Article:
Christian Aid is overseeing a project in Marsabit County in the north of the country, which was a hotspot for violence in 2013.
Before then in 2007, violence led to more than a thousand deaths across the country and the displacement of 600,000 people.
Mbaraka Fazal, Christian Aid's Senior Humanitarian Advisor based in Nairobi, said the need for pre-emptive peace building work is particularly important.
She said: "In this election the stakes are very high.
"If the opposition don't win this time they may well become irrelevant so they are especially keen to mobilise the electorate. At the same time, the current sitting government are not ready to give up their political position."
According to Christian Aid, the successful unification of minority tribes in 2013 to side-line the Borana majority led to animosity and deadly violence.
Fazal added: "We are doing a number of things to try and prevent the same thing from happening again.
"Faith leaders have a unique role to play because they are respected by people across tribal groups and are known to be impartial and able to mediate.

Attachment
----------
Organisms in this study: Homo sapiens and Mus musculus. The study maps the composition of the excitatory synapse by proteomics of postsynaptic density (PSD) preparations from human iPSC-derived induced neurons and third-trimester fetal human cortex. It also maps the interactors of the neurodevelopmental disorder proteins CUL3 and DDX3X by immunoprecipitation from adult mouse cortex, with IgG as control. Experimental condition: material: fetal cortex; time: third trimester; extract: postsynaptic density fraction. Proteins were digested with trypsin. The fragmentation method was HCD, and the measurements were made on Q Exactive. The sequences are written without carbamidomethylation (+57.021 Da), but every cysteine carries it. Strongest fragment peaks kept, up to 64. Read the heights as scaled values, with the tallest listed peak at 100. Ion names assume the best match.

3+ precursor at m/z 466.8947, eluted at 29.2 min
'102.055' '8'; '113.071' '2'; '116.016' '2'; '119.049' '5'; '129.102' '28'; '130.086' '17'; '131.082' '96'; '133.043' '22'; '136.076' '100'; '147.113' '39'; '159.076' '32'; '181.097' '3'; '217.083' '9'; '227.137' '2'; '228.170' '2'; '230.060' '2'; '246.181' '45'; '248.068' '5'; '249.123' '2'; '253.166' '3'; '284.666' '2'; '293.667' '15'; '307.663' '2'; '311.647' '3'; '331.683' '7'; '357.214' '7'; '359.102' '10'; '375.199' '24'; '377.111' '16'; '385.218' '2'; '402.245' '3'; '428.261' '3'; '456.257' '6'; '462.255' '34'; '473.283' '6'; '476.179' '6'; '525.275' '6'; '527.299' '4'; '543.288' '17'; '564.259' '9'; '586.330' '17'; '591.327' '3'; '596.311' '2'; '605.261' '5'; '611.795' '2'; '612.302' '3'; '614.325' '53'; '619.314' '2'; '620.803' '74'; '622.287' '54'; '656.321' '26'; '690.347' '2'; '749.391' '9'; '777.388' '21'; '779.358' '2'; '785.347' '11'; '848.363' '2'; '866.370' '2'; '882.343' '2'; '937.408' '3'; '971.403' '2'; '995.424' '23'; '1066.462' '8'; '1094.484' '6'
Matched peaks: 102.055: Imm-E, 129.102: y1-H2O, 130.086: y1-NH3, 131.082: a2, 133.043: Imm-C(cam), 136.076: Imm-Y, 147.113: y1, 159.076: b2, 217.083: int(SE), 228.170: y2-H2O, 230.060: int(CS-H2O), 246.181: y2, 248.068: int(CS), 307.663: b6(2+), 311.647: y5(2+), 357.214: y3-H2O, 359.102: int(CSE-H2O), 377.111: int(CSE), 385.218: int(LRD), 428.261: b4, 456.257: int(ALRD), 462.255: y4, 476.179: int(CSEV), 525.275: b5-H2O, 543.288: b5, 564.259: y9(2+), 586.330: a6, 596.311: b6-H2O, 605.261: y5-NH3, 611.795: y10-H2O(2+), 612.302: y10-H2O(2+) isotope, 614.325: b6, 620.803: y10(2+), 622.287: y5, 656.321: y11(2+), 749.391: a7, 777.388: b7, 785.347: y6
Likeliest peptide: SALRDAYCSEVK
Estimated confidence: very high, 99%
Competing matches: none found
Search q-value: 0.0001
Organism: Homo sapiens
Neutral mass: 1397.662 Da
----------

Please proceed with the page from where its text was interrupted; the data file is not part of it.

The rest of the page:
"Christian Aid is helping them to facilitate dialogue between different factions to encourage people to recognise other's opinion and see things from a different perspective from their own.
"After any election there will be winners and losers. We have helped to set up local peace committees whose members are selected by the community.
"Faith leaders are working with these groups to identify shared issues of concern. It is hoped that these formal avenues of communication will allow grievances to be addressed instead of physical violence."
Fazal said they were also preparing to send emergency help should conflict flare up.
She said: "We are pre-qualifying suppliers in advance so that if we need to deliver emergency food, water or essential household items we can do that as quickly as possible.
"We're also helping communities to develop their own plans and identify safe havens where they can escape to should violence erupt."